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Homefront Studio Responds to Crunch Time Complaints

| 17 Jan 2011 19:13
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Homefront studio Kaos Studios says working ten hour days is not "unique or abhorrent" and suggests that whoever is complaining about it should bear in mind that a lot of people in other industries are working long hours too.

"Crunch time," for those unfamiliar with the term, is the span between a project's due date and the moment at which everyone realizes that there's no way they're going to make it unless they start going balls-to-the-wall full throttle. It's not especially pleasant but like many such things, getting through it is also kind of a badge of honor; you manned up, toughed it out and got the job done. But at least one employee at Kaos Studios doesn't see it in quite that light and contacted Develop to complain about the stress that the Homefront crunch is causing.

"We have been crunching for the last six months or so at ten hours a day and if we did not hit our bug goal that week we would have to come one weekend day as well for six days a week," he said. "Over the holiday many of us were on call and unable to leave to see our family or do whatever. And now we are in seven-day-a-week crunch mode."

He further complained about the lack of resources and over-commitment that led to the necessity of a drawn-out crunch, blaming it on "inconsistent" management, and added that "people at Kaos do not want to hear THQ publicly say things that glorify crunch time."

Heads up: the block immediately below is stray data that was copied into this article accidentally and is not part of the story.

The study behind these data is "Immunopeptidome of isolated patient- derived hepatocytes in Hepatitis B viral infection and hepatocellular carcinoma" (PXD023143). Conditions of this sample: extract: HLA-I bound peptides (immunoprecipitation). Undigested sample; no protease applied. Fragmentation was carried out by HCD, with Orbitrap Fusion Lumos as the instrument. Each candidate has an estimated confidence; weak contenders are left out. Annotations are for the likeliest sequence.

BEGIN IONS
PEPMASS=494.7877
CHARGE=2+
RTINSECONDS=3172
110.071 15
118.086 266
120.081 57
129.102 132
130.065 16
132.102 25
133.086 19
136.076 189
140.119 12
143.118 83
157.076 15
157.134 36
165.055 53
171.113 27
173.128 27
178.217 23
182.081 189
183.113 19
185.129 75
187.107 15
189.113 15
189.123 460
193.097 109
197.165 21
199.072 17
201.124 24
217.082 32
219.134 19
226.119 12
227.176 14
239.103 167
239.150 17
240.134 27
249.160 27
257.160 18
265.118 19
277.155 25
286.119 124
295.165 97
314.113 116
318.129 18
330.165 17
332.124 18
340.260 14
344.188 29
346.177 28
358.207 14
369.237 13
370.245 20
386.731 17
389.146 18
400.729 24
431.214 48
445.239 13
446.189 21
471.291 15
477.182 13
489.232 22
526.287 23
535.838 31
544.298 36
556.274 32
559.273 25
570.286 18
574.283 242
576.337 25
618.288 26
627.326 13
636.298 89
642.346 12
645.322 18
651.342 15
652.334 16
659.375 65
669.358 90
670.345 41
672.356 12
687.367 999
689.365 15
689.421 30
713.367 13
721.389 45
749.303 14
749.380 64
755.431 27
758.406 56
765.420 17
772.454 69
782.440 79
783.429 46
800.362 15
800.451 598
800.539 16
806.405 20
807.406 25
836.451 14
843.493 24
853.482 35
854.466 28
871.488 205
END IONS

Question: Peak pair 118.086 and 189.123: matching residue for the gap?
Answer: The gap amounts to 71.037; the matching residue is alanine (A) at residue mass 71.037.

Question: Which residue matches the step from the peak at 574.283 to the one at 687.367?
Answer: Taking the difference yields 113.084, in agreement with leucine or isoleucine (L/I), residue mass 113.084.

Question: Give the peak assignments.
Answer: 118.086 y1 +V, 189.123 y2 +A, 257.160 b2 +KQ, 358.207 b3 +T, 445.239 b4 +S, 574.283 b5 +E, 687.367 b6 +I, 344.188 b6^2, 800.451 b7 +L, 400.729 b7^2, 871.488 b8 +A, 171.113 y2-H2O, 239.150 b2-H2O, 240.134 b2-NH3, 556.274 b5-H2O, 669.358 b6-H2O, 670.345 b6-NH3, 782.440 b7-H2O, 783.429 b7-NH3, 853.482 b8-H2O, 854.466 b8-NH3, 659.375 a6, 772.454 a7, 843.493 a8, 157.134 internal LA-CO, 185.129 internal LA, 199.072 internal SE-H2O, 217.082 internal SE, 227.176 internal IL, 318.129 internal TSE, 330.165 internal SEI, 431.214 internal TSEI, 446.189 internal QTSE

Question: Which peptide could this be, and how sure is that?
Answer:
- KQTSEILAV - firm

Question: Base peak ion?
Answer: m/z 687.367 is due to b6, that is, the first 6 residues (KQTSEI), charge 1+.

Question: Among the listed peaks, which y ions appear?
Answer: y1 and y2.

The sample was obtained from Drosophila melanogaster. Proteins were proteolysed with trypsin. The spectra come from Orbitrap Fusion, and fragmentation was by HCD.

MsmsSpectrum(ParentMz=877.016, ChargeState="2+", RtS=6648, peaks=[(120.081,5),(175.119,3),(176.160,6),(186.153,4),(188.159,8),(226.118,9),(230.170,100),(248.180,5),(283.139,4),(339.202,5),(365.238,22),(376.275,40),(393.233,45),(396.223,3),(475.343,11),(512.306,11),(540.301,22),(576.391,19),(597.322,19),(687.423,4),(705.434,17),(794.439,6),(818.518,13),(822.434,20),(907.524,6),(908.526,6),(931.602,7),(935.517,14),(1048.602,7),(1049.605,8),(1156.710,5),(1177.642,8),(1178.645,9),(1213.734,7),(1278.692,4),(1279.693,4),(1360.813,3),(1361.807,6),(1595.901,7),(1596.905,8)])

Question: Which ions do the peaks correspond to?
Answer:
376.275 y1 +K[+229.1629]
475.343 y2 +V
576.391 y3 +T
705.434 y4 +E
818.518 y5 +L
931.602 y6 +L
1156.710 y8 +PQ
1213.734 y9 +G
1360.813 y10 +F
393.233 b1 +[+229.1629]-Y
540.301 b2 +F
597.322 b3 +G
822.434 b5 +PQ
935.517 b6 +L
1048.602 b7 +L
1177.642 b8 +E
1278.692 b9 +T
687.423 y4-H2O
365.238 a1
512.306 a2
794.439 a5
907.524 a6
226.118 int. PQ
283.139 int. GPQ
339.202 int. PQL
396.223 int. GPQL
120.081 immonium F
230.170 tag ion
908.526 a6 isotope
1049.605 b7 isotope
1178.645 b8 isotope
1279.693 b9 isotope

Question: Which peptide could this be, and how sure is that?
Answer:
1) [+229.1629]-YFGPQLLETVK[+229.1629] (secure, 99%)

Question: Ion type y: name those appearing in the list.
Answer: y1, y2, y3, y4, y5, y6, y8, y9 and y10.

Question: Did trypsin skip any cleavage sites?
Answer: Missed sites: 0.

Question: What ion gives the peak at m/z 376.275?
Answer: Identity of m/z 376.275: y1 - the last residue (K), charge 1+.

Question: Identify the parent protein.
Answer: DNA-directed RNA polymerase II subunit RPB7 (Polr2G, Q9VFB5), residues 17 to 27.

But while THQ Vice President Danny Bilson told CVG that the company wants to "reduce the length of crunch" with better production planning from the very beginning of the development cycle, Kaos Studios General Manager David Votypka took a bit of a tougher stance, acknowledging some of the anonymous complaints but saying that all things considered, the crunch situation really isn't all that bad.

"After only requiring core hours based on an eight hour day for two and a half years, we needed to increase our velocity heading into our final Alpha/Beta phases. If this seems unique or abhorrent, I would have to suggest that any assessment regarding a ten hour work day would need to consider a much larger segment of the American workforce," Votypka said in a point-by-point response to the complaint. "Digital media companies, marketers, PR, even accountants in various industries throughout the nation, work ten hour days regularly, 52 weeks per year. Out of the three year project life cycle this has been less than 20 percent of the project time, and many staff (who have finished their critical work on the game), are currently back to an eight hour day."

He also revealed that while some employees have to come in on occasional Saturdays to catch up with bugs, the studio has set daily targets to help avoid that situation whenever possible and to allow for early departures when it's not. "Feedback from the team was that they wanted to maintain a level of control over their work schedule, so the policy we ended up using was goal based," he explained. "There have been weeks we avoided Saturday work, there have been weeks we haven't, and there have been weeks we went home at noon."

I don't claim to be an expert in such matters but for an awful lot of people, working ten hours a day with an occasional Saturday thrown into the mix isn't crunchy at all, it's a normal work week. The schedule also contrasts with the Doom 3 crunch at id Software back in 2004, when CBS reported that employees had been pulling 80-hour weeks and sometimes sleeping in the office for the better part of a year. I'm inclined to think that Votypka's advice that the put-out employee take a look around at what other people are doing is right on the money.

Homefront comes out on March 8 for the PC, PlayStation 3 and Xbox 360.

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